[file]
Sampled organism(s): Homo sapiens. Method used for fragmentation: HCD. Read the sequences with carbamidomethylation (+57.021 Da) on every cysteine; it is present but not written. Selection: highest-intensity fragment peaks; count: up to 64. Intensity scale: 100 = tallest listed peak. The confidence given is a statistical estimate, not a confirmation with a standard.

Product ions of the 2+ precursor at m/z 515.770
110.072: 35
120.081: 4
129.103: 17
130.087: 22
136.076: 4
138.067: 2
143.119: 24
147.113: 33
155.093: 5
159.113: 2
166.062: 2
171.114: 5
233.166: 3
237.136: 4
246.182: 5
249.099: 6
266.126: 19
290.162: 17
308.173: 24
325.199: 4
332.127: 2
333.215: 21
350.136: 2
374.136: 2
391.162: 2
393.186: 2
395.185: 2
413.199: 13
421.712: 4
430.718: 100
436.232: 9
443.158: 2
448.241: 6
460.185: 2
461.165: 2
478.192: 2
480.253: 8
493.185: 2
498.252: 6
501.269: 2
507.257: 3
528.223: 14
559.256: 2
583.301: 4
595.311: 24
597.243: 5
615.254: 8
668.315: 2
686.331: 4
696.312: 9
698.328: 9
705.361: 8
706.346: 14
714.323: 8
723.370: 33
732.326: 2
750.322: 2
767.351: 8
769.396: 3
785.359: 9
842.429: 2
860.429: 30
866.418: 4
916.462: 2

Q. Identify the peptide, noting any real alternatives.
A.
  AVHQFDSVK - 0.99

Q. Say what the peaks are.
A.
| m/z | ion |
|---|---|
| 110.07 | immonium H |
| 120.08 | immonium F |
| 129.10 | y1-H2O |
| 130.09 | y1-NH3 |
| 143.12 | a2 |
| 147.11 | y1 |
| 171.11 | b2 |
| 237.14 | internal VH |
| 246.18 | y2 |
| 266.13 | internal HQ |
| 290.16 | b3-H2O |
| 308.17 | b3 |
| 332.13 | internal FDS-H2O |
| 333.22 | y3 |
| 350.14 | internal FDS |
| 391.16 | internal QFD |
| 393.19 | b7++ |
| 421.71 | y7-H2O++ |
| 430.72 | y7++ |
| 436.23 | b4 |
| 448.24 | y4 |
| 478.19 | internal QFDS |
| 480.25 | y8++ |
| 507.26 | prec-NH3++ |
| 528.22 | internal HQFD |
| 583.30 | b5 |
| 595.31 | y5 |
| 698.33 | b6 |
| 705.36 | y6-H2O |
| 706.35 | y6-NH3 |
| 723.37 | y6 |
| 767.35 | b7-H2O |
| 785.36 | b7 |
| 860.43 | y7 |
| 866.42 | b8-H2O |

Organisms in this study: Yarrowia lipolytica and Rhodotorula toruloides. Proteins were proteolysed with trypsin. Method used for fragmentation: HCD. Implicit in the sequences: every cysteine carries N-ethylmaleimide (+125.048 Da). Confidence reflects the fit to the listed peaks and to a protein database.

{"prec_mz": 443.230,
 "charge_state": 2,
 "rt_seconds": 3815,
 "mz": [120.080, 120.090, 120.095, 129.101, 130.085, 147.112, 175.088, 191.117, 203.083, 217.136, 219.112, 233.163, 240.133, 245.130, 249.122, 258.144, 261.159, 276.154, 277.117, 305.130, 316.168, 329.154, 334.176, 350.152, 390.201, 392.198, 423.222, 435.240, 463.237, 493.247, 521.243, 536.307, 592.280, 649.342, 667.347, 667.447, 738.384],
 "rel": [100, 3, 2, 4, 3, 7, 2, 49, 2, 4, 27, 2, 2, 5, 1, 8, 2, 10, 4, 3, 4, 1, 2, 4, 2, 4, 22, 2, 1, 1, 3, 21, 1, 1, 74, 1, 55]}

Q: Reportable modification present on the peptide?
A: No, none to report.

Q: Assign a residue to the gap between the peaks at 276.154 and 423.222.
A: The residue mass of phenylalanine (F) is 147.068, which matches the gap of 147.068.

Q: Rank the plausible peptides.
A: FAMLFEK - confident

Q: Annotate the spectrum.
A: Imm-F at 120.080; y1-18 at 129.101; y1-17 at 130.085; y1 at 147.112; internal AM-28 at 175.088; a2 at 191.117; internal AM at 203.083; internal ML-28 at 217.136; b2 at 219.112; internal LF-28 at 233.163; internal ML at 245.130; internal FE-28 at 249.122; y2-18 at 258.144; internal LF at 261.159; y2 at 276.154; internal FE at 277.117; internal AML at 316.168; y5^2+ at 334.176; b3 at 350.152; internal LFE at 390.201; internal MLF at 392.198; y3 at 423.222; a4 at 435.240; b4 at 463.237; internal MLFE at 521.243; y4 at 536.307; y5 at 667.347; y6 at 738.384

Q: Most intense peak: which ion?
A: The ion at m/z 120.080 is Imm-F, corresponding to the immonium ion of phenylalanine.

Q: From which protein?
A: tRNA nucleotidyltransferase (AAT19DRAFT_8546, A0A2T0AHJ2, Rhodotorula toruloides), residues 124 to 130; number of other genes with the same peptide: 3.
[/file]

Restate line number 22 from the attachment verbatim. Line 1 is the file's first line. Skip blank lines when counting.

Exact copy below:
325.199: 4